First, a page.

Edvard Grieg

Edvard Grieg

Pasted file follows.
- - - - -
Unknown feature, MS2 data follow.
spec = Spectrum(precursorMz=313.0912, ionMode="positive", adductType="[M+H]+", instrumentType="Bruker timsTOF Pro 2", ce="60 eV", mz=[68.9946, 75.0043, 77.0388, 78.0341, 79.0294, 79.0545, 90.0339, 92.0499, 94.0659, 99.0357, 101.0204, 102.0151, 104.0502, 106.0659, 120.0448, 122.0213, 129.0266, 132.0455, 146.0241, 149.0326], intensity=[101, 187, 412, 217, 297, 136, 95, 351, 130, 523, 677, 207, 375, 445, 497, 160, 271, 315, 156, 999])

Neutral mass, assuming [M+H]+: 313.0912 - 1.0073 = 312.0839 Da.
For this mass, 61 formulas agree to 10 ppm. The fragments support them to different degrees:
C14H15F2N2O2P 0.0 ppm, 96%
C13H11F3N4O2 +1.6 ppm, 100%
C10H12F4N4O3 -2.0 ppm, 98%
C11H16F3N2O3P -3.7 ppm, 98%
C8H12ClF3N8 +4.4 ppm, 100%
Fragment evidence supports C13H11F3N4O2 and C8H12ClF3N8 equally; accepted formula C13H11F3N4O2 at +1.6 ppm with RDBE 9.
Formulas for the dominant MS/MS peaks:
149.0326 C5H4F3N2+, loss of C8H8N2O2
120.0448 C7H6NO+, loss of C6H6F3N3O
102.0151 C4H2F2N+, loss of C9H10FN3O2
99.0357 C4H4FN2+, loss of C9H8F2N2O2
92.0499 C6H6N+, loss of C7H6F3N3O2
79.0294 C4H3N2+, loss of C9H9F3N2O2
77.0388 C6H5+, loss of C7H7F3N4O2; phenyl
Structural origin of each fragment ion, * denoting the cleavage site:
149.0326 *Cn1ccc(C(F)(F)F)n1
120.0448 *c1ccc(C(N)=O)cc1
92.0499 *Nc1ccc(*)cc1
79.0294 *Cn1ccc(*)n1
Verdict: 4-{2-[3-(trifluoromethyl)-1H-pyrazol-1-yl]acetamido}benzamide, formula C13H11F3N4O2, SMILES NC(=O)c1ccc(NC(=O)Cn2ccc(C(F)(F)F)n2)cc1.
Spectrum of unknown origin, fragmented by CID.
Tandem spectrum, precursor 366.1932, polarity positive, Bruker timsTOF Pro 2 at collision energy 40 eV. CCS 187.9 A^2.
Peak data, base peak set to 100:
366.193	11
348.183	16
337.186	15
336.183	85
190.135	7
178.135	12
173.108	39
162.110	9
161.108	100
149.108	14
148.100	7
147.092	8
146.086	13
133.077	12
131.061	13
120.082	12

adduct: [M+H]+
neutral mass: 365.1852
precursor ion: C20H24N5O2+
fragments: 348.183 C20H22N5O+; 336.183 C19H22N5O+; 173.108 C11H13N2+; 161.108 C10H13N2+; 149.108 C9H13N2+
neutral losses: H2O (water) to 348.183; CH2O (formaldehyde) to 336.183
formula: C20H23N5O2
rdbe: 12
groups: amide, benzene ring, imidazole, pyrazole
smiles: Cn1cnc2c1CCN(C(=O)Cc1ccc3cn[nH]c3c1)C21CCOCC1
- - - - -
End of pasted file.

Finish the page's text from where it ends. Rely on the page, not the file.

“In Norway, Edvard Grieg is a very big deal,” the internationally acclaimed soprano Lise Davidsen tells Apple Music. “When I was growing up, all my family knew who he was. And so it was very, very special to be able to record this album. Because this is our music, in a way.” Edvard Grieg is, then, perhaps her most personal recording to date, a collection of Grieg songs performed with fellow Norwegian and pianist Leif Ove Andsnes. Music, of course, transcends boundaries, but there is always something magical about a composer returning to their roots. “Like Lise says, we grew up with this music, and I've played Grieg from when I was six years old,” adds Andsnes. Those familiar with Grieg’s solo piano Lyric Pieces will find even more intimacy and drama in the songs here. “Grieg was a wonderful writer himself, and he loved poetry,” explains Andsnes. “It really inspired him, and in something like the song cycle Haugtussa there is an epic quality to some of the songs. It’s as if the music reaches another dimension. I really do think that this is his greatest music.” There was no way this album could have been anywhere other than Norway, so its creators both retreated to a spectacular music venue in the heart of the Norwegian port town of Bodø. There, in four uninterrupted days, they were able to devote themselves to this beautiful collection. “I'm really proud of this album,” says Davidsen. “I think that's because we reached the point where we did what we wanted to do—what we felt was right.” Read on as Davidsen and Andsnes guide us through their enchanting album in-depth. ”Haugtussa (The Mountain Maid)” Lise Davidsen: “I think this song cycle, about a young girl’s love for a boy, represents a lot of the Norwegian spirit, with its immediate contact with nature. This acceptance of something that is bigger than us, not in terms of religion, but in this connection to nature and the idea that we have trolls and all these creatures. I’m not saying we believe in them, but we have accepted that they somehow exist.” Leif Ove Andsnes: “There are many parallels with Schubert’s great song cycle Die schöne Müllerin, which is also about love and loss. That’s particularly true in the final song, ‘Bed Gjætle-Bekken’, where the girl sits by a stream and talks to it about her sadness of losing her love. I think the drama is really important here, but sometimes it doesn’t happen so much in performances. Lise, however, brings it out wonderfully.” ”6 Songs” LOA: “Musically, these two songs are so interesting, but are very different. “No. 4 Med en Vandlilje” has a fluent melodic line and piano accompaniment, while “No. 2, En Svane” is the opposite. It’s very static and the piano just has these chords. But what chords! It’s on a level with the best Schubert songs. It’s only four minutes long, but it’s totally epic.” ”6 Elegiac Songs” LOA: “For me, these songs have very Wagnerian harmonies, and they’re kind of strange. They’re very concentrated, but extremely interesting.” LD: “It’s really important to read the text too, which is quite simple, but it communicates these very big feelings about lost love.” ”Melodies of the Heart” LD: “I can be honest and say that this was the trickiest one to perform, because it’s been done so many times. But it’s such a beautiful song.” LOA: “It sits between simplicity and ecstasy. It’s a very early song, very fresh, very spring-like. It’s all about the big intervals and big breath, and it’s only just over a minute long, too. The piano writing is wonderful; in fact, Grieg made a transcription of it for solo piano.” ”5 Songs, Op. 60: No. 5, Og jeg vil ha mig en Hjertenskjær” LD: “This is just so straightforward in its message: ‘I would like to meet someone. And I would like it to happen this way please!’ Of course, there’s a lot packed into this song, but it’s like a fresh breeze.” LOA: “Yes, it’s straightforward, but right in the middle, Lise stops singing for a line, and the piano just goes off on its own, playing these exulted harmonies. And it doesn't stop!” ”12 Songs, Op. 33: no. 9, Ved Rondane” LD: “For me, one of the reasons why so many of these songs, including this one, are famous is that they’re like a musical stamp on Norway. It’s what foreigners think of Norway: the mountains and the nature, and Grieg describes it all so beautifully in his music.” ”5 Songs Op.69” LD: “These songs have such variety from the first to the last, and they encapsulate so many aspects, such as a birthday letter, a snail and a mother’s grave. So there’s everything here. And there’s everything in the piano writing as well. It is so well written.” LOA: “Grieg encapsulates it all really amazingly. The song about the snail [“No. 4, ‘Snegl, Snegl!’] has this quirkiness about it. And the first one, ‘Der gynger en Båd på Bølge’ is very dramatic. When you first look at this collection, you think, ‘These songs don't belong together, how can they work?’ But it’s one of those things that makes sense simply because of the contrasts. It becomes its own storytelling.” ”9 Songs, Op. 18: No. 5, Poesien” LD: “This song is like someone who has stepped into a church pulpit and said, ‘This is how it’s going to be.’ It’s from a different time, and it’s difficult to bring to 2021 in a natural way. So, I think of myself as delivering the text rather than me personally talking about it. But I do love it, and I love the fact that it’s so different from all the other songs on the album.” LOA: “For me, it’s just a very enthusiastic, ecstatic song with wonderful harmonies and great piano writing. It’s absolutely wonderful.” ”6 Songs, Op.48” LD: “These songs have everything in them, from ‘Gruß’ and ‘Lauf der Welt’ to ‘Zur Rosenzeit’. Grieg has an amazing ability to write all emotions in five or six songs. That, for me, is what makes them so interesting to sing.” LOA: “They’re a real highlight. First, we have the simplicity of ‘Gruß’, and then he switches mood immediately for ‘Dereinst, Gedanke mein’ and we’re in the world of Schubert again. This song has been a favourite of mine for a long time. It has that sort of divine quality of the best Schubert songs. It's universal. It's unbelievable. And then you have the next two songs, which are very playful and improvisatory, and then the last two, which are so dramatic again.” ”12 Songs, Op. 33: No. 2, Våren” LD: “Maybe this song is an invitation to album number two! For me, ‘Våren’ describes Norway. We have seasons there in a very clear way. And våren [spring] is one of them. And this song describes how it returns, and what it means. In some part of the country it means getting your life back after the darkness and getting into a different emotional state.” LOA: “Sometimes in Norway it feels like one could hibernate for a few months and then come back to life. And that's what this song is about. This person gets, once again, the opportunity to experience life and nature, and the spring.”